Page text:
Top of the Agenda: Boosting Turkey's Defenses Against Syria
The United States plans to send two Patriot missile units and roughly 400 troops (NYT) to Turkey as defense against a possible Syrian missile attack. The batteries will be part of a broader push to bolster Turkey's defenses, which will also see the deployment of four other Patriot batteries--two from Germany and two from the Netherlands--all of which will be under NATO's command and scheduled to be operational by the end of January. The reports came as U.S. Defense Secretary Leon Panetta arrived in Turkey on Friday (AFP), and a week after NATO approved Turkey's request for Patriot missiles to defend its border with Syria.
"But NATO nations do not have enough batteries to cover all of the sites. With tensions building with Iran and North Korea defying the United States and its Asian allies by launching a long-range rocket, American officials did not want to send more than a few Patriot batteries to Turkey, especially since it is not clear how long they will be needed," write Eric Schmitt and Michael Gordon for the New York Times.
"Considering the fact that Prime Minister Recep Tayyip Erdoğan is on the outs with Chancellor Angela Merkel, it is interesting to see that there are no objections coming from Germany. Behind this silent agreement probably lies the desire of German soldiers to use the Trabzon port for withdrawal from Afghanistan," writes Nihat Ali Özcan for The Hurriyet.
"The surface-to-air missiles could technically be used to enforce a no-fly zone over northern Syria, but NATO officials have stressed that they are not gearing up for such a move, which would mark a sharp escalation in the West's involvement in Syria's conflict," writes Ernesto Londoño for the Washington Post.
North Korea Stages Mass Celebration
In Pyongyang, hundreds of thousands of North Koreans celebrated the successful launch (Yonhap) of what the international community regards as a long-range missile earlier this week. The rally comes as the country prepares to mark the first anniversary of former leader Kim Jong-il's death on December 17.
JAPAN: Japan's opposition Liberal Democratic Party looks set to win the country's general election (AsahiShinbum) on December 16 despite a support rating of only 21 percent for the party, which is regaining power from the ruling Democratic Party of Japan.
Police clashed with demonstrators as opposition parties in Bangladesh's capital enforced an eight-hour general strike on Thursday (AP), demanding that the government restore an election-time caretaker administration.
PHILIPPINES: Damage caused by Typhoon Bopha to agriculture in the Philippines has reached more than $270 million, with concern rising (CNA) for the country's hardest-hit banana plantations. The Philippines is the world's third-largest banana exporter.
Russia Backtracks on Syria Statement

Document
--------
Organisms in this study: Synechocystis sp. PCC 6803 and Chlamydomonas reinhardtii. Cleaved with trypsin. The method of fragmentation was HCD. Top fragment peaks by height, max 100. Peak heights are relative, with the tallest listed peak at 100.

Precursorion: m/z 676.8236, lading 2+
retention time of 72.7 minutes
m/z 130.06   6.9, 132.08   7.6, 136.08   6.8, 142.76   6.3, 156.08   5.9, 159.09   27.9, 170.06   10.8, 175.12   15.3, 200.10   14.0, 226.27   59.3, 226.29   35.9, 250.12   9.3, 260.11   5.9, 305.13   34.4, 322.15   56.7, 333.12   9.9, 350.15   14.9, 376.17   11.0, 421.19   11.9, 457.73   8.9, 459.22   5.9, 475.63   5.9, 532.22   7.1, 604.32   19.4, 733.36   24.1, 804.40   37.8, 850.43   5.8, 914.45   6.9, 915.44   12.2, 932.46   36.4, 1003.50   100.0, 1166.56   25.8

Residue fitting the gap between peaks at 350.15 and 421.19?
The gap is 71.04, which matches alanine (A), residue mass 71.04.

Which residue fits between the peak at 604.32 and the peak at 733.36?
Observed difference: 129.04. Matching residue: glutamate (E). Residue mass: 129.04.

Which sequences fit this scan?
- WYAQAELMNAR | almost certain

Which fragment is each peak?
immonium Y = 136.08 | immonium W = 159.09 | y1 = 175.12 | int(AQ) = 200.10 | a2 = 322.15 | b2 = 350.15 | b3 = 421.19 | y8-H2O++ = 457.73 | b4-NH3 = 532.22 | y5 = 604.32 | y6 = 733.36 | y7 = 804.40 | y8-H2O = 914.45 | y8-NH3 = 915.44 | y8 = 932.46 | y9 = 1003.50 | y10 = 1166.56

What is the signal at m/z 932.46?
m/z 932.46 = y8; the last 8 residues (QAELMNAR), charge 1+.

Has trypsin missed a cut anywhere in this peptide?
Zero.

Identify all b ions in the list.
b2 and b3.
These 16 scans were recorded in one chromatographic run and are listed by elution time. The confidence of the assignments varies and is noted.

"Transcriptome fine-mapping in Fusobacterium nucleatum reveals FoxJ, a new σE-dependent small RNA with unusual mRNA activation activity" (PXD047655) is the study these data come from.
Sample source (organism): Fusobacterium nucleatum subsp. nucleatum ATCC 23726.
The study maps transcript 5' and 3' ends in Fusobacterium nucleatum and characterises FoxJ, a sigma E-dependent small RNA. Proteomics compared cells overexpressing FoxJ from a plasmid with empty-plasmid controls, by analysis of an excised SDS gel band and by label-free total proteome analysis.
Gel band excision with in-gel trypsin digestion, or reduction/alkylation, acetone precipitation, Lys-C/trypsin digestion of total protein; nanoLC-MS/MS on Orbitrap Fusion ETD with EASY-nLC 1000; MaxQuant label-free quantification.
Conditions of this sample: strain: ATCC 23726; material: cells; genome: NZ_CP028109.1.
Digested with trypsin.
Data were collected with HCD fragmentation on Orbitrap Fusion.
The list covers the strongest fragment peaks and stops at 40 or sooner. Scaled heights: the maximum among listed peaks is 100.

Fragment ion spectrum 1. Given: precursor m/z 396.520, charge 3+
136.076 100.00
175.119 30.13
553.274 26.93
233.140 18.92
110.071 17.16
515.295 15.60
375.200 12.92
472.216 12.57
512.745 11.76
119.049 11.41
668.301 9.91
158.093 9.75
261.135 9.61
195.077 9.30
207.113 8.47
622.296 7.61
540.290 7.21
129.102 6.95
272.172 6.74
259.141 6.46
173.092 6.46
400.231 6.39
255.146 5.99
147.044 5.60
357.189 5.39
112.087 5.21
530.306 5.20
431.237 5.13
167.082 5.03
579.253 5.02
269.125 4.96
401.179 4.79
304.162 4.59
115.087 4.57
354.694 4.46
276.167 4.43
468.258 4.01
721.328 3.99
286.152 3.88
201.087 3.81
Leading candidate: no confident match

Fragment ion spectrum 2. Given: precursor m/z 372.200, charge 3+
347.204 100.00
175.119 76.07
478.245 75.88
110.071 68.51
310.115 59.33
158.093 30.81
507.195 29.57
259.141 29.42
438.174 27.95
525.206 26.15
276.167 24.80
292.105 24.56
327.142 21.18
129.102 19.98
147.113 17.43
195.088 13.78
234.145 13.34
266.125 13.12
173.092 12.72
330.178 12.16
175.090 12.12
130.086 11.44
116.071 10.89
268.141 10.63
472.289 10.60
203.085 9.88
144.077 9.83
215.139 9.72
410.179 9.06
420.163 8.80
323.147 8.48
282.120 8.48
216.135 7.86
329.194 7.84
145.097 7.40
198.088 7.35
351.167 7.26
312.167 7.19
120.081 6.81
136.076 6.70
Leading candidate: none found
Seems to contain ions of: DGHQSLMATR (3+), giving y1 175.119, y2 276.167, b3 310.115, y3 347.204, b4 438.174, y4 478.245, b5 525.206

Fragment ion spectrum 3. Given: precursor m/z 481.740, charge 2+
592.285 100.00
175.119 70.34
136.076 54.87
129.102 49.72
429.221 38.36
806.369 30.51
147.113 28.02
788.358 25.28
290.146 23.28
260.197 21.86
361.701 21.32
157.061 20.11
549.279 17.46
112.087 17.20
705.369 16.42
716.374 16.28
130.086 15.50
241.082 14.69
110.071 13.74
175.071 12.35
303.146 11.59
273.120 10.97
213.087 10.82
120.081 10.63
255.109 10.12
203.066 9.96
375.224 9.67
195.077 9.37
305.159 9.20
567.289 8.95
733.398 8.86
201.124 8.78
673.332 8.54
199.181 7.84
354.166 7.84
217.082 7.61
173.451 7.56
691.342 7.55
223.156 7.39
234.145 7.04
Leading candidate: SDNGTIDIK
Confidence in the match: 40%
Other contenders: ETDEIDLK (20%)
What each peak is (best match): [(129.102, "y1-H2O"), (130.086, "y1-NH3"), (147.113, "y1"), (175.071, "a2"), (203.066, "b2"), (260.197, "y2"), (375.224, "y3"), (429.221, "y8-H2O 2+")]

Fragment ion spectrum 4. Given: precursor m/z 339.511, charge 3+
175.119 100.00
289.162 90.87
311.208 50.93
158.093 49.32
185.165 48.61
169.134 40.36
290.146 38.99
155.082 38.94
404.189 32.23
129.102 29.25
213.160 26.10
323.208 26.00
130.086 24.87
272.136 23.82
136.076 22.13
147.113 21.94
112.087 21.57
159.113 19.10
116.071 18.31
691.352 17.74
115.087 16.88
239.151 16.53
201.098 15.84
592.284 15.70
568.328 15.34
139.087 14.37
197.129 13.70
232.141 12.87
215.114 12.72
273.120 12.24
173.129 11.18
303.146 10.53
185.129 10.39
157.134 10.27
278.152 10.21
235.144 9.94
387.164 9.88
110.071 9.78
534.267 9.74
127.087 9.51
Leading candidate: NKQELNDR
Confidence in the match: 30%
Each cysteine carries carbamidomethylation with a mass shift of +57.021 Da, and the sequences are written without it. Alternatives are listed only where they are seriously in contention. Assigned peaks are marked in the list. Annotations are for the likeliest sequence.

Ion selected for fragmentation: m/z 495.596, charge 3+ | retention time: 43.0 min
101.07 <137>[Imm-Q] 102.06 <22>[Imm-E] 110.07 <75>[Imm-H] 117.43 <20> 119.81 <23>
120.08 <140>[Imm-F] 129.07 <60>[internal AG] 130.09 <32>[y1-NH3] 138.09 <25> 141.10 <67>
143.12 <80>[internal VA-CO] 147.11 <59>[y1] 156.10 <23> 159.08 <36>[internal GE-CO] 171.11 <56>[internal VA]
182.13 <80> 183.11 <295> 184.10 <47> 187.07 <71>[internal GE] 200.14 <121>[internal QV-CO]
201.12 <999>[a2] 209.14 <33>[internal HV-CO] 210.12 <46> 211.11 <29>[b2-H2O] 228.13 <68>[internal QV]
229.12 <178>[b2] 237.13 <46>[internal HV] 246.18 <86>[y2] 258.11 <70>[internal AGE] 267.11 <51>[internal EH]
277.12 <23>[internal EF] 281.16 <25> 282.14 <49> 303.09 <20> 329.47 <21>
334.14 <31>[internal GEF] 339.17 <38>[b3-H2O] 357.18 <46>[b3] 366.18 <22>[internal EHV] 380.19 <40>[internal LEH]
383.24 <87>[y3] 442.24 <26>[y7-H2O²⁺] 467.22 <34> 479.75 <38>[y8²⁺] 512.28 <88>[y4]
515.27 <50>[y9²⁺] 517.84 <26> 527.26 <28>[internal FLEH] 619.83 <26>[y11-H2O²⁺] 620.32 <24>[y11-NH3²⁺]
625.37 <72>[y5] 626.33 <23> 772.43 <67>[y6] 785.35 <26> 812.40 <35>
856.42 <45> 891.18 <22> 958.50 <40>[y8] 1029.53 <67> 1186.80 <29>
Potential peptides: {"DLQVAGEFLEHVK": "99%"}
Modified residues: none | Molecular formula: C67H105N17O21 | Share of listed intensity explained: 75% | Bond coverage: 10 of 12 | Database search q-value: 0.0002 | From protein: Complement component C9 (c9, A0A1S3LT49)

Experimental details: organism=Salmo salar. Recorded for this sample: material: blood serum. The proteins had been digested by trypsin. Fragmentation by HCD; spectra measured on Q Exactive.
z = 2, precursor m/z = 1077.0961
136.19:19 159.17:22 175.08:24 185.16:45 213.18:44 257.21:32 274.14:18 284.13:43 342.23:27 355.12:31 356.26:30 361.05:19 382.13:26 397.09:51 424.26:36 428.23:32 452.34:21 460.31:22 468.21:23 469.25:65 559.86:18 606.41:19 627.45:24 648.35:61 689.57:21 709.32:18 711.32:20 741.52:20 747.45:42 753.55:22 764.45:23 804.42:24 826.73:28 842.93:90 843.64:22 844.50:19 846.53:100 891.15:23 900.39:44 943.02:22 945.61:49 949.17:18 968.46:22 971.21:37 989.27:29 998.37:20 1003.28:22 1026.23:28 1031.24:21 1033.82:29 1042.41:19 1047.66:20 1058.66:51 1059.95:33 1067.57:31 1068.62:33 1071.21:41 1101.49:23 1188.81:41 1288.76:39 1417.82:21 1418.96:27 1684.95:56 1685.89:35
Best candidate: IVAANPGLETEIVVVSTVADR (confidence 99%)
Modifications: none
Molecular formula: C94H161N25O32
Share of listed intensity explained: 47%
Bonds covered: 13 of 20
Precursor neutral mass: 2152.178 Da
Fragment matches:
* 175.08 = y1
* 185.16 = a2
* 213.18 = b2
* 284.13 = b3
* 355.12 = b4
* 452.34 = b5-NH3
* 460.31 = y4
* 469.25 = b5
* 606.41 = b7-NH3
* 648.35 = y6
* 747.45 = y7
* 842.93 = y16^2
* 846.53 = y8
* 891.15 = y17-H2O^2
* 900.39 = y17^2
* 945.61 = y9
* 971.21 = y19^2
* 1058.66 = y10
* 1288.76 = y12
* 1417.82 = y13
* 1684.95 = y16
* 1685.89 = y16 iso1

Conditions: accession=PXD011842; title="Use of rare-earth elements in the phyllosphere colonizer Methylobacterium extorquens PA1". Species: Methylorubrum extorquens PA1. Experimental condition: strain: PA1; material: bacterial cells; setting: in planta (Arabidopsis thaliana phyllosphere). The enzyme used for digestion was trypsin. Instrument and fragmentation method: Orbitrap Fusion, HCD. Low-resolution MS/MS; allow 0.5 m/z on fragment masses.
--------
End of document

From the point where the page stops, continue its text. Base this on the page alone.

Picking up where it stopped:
Russia denied the comments made by a deputy foreign minister on Thursday that said Syrian President Bashar al-Assad was losing control (AlJazeera) of his country and could be overcome by rebels. The Thursday statement was widely viewed as Russia's attempt to begin positioning itself for Assad's eventual defeat.
Nigerian Minister's Mother Freed
The mother of Nigeria's Finance Minister Ngozi Okonjo-Iweala has been released five days after she was kidnapped (BBC), although it remains unclear if the eighty-two-year old was held for political or financial gain. Okonjo-Iweala had led a high-profile campaign to clean up corruption in Nigeria.
CFR's John Campbell discusses kidnappings and ransom in Nigeria in this blog post.
ZIMBABWE: Sharp differences among main parties over the presence of Western election observers have set Zimbabwe's Government of National Unity partners at odds (ZimbabweMail), delaying elections and the process of drafting a new constitution.
EU Juggles Risk-Sharing
European leaders agreed on Friday to a roadmap for eurozone integration, but German Chancellor Angela Merkel threw out a proposal (Reuters) to increase risk-sharing with a fund to help troubled eurozone states--an idea strongly backed by France. The summit comes aday after the bloc agreed on eurozone-wide banking supervision and approved long-delayed aid to Greece.
This CFR analysis delves into the unfolding of the eurozone crisis this year.
ITALY: Former Italian Prime Minister Silvio Berlusconi said that leaders of Europe's center-right parties have urged Mario Monti to run for prime minister in next year's Italian election (FT).
EU Trade Commission Accuses Argentina
The European Union trade commissioner openly accused Argentina of protectionist behavior and charged it with being the main obstacle (MercoPress) in discussions to advance a free trade agreement with Mercosur, Latin America's regional trade bloc. VENEZUELA: Venezuelan President Hugo Chávez suffered bleeding (MiamiHerald) during his cancer surgery two days ago in Cuba but is now stable, although it remains unclear whether he will be able to attend his own inauguration in January.
Rice Withdraws From Consideration as Secretary of State